Monument Gallery LA guarantees the authenticity and attribution of each and every one of our objects and promises that due diligence is taken in the form of the below practices at all times with regards to each item we represent.  We carefully consider, research, investigate, and analyze every piece before acquisition.  And we intentionally limit the size of our collection to a small number of pieces, so we can give each and every object the scrutiny and attention it deserves.  This allows us to fully stand by and behind our inventory with utmost confidence. 

In general, it can be stated that the determination of whether or not an artifact is authentic and indeed “ancient” comes down to three overarching disciplines or practices: 

• Physical observation and Handling

• Provenance, Documentation, and Literary Research

• Laboratory Testing and Analysis  

While there may be other factors that can come into play, these three and the techniques employed by or through them almost always bear primary importance.   

Physical Observation and handling is the first and although the most subjective, perhaps the most salient.  In the hands of a seasoned dealer or a well trained expert, visual observation and tactile handling go way beyond mere impressions and opinions.  Documents can be doctored and machines can be flawed, but when you are examining artworks that have stood the test of time, through countless layers of history—that were created by master craftsman working in canonical styles, with very specific predilections and technical capabilities, during very specific periods and cultural milieus—undoubtedly tangible and perceptible patterns can be ascertained.  And although this may sound a bit hokey to some, the human eye and brain, and the sensitivity built up over years and years of observation and handling learns to subtly do what machines cannot, to masterfully penetrate not only an items external characteristics and form, but it’s aura, it’s energy, it’s essence.  Ancient objects and any items with true age have a discernible soul.  One only needs to learn the manner in which to apprehend them.  All that being said, of course a little modern day gadgetry in the form of a loupe, a magnifying glass, and a fluorescent or UV inspection light never hurt either.  As always, the combination of sense, intuition, and technology should be employed to attain the most comprehensive understanding of any item.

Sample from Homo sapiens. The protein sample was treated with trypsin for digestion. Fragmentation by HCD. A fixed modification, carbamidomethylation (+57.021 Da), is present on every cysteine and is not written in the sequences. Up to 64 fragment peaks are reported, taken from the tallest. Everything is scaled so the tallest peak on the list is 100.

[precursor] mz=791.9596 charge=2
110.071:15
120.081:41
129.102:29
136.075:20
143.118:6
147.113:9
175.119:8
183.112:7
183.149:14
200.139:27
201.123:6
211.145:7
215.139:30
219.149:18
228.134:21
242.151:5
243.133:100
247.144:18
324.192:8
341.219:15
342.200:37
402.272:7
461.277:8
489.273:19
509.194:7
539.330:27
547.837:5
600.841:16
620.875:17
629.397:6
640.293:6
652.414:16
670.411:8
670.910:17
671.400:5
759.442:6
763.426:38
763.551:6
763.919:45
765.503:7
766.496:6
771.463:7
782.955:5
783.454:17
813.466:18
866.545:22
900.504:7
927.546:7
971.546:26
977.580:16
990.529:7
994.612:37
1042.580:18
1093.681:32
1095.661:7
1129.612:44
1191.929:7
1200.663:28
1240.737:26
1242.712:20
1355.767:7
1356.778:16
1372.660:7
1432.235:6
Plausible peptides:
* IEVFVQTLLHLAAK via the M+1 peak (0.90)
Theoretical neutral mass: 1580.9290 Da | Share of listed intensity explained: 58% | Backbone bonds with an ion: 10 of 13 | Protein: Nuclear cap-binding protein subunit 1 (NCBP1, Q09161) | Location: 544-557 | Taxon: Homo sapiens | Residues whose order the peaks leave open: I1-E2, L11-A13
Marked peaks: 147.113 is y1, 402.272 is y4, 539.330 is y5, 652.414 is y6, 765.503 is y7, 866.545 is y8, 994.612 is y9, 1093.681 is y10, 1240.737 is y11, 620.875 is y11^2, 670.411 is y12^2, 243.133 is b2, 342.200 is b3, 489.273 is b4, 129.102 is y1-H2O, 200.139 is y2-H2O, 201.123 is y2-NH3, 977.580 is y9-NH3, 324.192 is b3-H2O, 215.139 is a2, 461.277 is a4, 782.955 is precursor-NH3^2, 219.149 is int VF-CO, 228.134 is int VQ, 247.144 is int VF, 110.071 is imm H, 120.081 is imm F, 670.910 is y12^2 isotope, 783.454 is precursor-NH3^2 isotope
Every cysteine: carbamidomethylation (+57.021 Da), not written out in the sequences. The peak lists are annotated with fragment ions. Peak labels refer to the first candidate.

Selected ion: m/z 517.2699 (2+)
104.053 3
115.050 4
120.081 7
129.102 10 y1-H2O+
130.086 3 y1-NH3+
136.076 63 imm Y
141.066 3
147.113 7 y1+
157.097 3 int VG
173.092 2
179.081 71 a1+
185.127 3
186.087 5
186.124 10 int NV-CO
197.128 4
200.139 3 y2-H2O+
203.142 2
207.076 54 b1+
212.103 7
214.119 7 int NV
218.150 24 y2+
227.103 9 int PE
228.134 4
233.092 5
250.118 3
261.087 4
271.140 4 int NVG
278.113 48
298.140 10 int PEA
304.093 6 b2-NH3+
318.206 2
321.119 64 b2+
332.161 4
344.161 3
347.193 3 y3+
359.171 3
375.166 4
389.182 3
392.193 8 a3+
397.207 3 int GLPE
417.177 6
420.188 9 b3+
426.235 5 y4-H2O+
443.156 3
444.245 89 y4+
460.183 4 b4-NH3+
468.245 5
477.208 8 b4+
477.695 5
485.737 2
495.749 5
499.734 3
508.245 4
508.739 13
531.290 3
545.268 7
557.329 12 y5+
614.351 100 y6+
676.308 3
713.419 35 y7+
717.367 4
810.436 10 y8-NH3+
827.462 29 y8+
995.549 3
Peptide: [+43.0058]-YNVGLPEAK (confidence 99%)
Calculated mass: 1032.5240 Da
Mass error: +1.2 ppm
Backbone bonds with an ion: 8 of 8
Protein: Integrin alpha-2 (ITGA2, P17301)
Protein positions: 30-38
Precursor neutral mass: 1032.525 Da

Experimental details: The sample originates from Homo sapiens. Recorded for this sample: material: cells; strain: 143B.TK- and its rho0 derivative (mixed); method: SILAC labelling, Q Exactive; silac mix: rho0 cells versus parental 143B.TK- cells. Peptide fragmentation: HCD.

Of course, while all well and good, mere observation of the item in question is only one part of the equation.  Investigation of the items background, history, and chain of ownership is the next and very critical stage in the authentication process.  Provenance of course is paramount, and proof of an items ownership history will not only be useful towards establishing legality, but oftentimes can make great inroads in the quest for authenticity as well.  Whether through esteemed owners, collectors, custodians, institutions, or auction houses, many times the ownership history of a piece can establish who, where, how, and when an object was attributed, studied, categorized, and ultimately authenticated.  Items publicly exhibited, written about in academic literature, featured in auction house catalogues, or displayed at various art fairs may have undergone significant scrutiny which can in many cases lead to credible verifications of authenticity.  Beyond this, discovering various forms of documentation in things like old appraisals or insurance contracts, family photos and even newspaper clippings can be highly beneficial in putting together the authentication puzzle.  And of course further documentation in the form of expert analysis, written descriptions from professors, archeologists, or museum curators, and examination reports from any number of industry professionals can be of great assistance as well. 

Last but not least, comes the hard science.  Technology has progressed by leaps and bounds in this arena over recent years, and now in many cases can provide us with near flawless results in the search for indisputable authentication.  The only short coming being that despite its virtually irrefutable accuracy, it’s cross media capabilities do have their limits.  While TL (thermoluminescence) can give us great results for the age of terracotta, and Carbon dating can be virtually fool proof with regards to organic materials such as wood and plant fibers, there are still inadequacies present when it comes to the testing of metals and stone.  A variety of methodologies do exist of course from XRF and metalurgical analysis, to CRAM and microscopic examination of production methods, but their results have to be carefully weighed with the other authentication procedures as they cannot provide the level of accuracy found in more objective tests like TL and carbon dating.